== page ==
1. Transcribing music takes time and patience!
There are no short cuts when it comes to accurately notating audio to sheet music. No matter how good your ear is, this skill requires a great deal of experience to understand exactly what you’re hearing and how to notate it clearly. Personally, I listen to the whole piece several times (always with good quality headphones) and then a place a marker every bar (measure) for the entire piece. I transcribe each bar by looping the audio and when it’s all done I go back over the entire track and make sure I haven’t missed anything. Now it’s time to tidy up the layout. Although there is software available which says it can “transcribe” audio I’ve never seen anything that produces intelligent results that a musician can actually read and make sense of.
2. Make sure you get to hear the finished sheet music transcription.
This should be relatively simple. I use Sibelius to notate the music score and it allows me to play what is written because it can “read” the manuscript. This can be useful because if your transcription is accurate then it will sound good…except that it sounds as though a robot is playing it (which it is!). Inevitably a human should always sound better as long as they play the right notes but it gives a good idea of how accurate the pitch and rhythm is.
Here is an example of Sibelius “reading” a complex solo jazz piano transcription:
3. Carefully check the layout of your transcription. I’ve seen music produced by some very talented musicians, which is virtually unreadable. There are many reasons for this but watch out for odd phrase lengths (5 or 7 bars to a line – this may be ok but probably not, especially for a rhythm section), missing bar numbers or rehearsal marks, does the page look cluttered? Is the font large enough? clear enough? Is there actually too much information on the page? Even if you can’t read music make sure you look through carefully to see if it looks clear and tidy. There may be a good reason for an odd looking page turn or layout but if in doubt, ask the arranger.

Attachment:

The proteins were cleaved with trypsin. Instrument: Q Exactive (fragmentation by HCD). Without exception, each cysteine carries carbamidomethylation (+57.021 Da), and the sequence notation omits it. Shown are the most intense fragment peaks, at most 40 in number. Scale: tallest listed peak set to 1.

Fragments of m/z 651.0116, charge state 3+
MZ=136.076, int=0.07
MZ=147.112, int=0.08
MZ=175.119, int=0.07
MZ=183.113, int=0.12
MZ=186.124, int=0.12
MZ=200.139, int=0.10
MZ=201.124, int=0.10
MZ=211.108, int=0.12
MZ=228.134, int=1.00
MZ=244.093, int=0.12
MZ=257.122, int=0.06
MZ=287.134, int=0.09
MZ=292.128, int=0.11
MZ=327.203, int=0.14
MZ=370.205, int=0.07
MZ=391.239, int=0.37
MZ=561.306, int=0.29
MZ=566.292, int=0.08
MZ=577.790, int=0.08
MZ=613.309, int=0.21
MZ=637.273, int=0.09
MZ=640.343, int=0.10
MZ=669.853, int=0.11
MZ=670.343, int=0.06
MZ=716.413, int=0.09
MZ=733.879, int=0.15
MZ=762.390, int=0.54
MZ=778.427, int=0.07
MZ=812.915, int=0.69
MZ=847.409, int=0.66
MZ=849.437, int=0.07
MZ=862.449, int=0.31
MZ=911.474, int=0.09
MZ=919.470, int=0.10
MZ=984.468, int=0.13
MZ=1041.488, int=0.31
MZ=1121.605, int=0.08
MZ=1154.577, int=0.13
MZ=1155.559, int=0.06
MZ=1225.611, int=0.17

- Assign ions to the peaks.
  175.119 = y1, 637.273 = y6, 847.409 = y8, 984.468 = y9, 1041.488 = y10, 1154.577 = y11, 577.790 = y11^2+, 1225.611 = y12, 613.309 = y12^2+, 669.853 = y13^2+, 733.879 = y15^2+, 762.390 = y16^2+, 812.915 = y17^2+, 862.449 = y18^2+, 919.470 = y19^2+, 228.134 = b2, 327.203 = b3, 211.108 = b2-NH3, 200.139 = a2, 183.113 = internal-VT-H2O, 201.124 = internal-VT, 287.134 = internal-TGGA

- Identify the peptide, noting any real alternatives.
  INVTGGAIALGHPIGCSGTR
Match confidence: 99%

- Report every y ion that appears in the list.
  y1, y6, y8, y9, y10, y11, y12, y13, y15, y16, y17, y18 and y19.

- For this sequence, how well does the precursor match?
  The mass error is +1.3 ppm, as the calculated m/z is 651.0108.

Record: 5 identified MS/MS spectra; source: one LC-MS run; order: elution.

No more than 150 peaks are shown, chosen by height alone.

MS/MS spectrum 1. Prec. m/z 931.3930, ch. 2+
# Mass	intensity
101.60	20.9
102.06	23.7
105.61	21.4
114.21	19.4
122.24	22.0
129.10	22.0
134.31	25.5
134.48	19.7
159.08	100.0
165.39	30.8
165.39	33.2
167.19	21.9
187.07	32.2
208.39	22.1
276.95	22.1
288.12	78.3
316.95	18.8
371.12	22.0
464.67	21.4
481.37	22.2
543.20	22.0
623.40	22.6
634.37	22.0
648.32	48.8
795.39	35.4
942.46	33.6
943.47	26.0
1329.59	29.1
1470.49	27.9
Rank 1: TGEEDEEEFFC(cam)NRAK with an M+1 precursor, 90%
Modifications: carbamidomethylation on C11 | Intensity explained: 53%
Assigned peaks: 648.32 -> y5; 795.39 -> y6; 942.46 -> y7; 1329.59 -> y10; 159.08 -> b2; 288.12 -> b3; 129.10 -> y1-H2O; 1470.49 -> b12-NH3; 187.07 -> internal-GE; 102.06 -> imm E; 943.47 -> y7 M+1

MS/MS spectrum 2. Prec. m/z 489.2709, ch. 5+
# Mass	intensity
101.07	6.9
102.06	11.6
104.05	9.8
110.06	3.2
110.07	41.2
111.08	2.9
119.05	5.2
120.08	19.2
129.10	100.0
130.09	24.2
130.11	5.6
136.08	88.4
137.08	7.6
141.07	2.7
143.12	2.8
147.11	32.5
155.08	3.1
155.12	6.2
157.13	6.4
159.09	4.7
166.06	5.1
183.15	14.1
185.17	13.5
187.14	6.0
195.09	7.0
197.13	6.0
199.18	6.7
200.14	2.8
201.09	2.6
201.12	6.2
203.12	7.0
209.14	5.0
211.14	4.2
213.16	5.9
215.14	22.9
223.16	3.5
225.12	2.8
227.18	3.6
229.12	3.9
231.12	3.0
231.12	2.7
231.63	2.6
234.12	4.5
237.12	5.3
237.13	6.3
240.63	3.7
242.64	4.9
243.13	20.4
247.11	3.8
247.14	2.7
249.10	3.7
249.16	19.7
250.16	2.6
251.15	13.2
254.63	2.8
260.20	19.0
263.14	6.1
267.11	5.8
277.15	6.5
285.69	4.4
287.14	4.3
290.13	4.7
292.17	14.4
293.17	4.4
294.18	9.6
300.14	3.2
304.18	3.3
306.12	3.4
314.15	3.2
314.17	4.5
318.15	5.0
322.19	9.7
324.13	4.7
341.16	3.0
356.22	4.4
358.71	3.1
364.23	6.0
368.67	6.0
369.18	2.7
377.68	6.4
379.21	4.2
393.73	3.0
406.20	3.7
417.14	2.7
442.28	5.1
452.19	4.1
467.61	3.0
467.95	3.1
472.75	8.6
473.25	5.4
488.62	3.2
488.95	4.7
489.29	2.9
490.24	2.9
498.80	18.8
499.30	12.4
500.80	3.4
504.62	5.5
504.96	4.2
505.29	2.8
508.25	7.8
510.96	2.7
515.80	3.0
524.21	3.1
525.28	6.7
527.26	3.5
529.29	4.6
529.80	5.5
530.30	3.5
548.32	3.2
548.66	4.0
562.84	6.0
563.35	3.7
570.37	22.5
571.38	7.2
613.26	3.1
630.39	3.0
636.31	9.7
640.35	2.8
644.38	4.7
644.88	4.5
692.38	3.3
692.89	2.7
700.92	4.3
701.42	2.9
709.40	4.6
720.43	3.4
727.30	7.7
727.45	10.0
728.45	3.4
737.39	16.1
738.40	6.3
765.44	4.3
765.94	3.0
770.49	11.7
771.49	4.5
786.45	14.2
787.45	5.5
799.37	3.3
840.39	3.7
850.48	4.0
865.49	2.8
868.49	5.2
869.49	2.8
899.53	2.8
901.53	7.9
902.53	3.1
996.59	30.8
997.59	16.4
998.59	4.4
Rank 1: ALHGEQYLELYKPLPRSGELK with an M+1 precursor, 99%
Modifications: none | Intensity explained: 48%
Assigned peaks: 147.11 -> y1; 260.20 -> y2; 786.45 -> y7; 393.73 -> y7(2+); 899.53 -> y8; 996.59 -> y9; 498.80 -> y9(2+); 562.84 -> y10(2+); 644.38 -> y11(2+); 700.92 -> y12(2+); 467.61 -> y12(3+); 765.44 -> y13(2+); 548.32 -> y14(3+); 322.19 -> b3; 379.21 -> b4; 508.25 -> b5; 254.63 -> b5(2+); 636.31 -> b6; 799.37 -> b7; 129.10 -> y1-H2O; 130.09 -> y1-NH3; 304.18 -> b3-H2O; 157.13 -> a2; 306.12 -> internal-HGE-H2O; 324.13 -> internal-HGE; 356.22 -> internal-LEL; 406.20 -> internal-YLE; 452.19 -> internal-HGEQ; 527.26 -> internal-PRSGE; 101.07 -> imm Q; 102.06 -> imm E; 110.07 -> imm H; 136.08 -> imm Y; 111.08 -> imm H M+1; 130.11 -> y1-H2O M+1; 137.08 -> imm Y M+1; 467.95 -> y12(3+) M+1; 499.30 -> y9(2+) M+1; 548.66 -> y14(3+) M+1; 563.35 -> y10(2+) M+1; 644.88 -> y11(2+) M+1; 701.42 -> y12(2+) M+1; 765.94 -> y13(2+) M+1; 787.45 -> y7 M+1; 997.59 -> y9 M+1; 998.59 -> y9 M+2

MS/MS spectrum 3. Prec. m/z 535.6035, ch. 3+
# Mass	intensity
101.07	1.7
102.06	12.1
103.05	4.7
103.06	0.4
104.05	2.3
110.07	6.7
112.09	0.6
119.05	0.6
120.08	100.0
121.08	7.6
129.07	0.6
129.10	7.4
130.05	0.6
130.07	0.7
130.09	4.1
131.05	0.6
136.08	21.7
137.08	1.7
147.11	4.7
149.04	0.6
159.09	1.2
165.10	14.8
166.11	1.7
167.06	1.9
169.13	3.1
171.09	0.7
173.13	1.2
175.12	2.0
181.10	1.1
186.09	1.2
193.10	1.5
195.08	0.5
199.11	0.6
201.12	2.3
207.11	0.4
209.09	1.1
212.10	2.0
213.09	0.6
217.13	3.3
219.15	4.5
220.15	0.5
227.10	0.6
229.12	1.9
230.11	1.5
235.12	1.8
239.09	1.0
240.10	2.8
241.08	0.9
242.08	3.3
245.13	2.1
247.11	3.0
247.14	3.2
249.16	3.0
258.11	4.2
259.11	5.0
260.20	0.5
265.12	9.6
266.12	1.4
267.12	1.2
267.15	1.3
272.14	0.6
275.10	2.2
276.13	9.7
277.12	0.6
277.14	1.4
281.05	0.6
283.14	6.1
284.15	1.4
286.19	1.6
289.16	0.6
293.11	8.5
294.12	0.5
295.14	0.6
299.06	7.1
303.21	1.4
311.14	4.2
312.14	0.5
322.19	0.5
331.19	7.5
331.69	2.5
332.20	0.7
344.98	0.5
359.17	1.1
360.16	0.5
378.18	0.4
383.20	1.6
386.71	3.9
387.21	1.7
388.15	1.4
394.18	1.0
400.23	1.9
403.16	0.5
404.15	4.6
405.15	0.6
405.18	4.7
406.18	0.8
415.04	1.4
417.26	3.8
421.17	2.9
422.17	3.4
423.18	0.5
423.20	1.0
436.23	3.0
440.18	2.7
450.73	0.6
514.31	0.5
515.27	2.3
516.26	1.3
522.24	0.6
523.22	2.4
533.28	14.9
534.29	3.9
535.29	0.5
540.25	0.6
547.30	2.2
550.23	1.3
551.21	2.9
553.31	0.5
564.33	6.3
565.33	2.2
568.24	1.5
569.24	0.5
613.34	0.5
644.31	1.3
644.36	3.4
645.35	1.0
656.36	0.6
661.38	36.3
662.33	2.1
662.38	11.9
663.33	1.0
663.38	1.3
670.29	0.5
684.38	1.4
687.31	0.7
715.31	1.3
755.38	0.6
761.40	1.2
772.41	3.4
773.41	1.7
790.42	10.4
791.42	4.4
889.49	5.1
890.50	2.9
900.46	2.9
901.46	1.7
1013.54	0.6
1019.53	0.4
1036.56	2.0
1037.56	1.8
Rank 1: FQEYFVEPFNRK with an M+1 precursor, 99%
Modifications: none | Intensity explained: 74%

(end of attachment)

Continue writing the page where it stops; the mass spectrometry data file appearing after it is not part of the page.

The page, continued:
4. Music Transcription is a labour of love! Music transcription is a laborious, time consuming affair which requires a patience and dedication to detail that not many people possess. Personally, I transcribe music because I love to “get inside” the music and find out exactly what makes it work and exactly how great some musicians are.
Need music transcribed for theater, TV, shows or just for fun? Feel free to contact me and ask anything you like. I’ll be happy to help.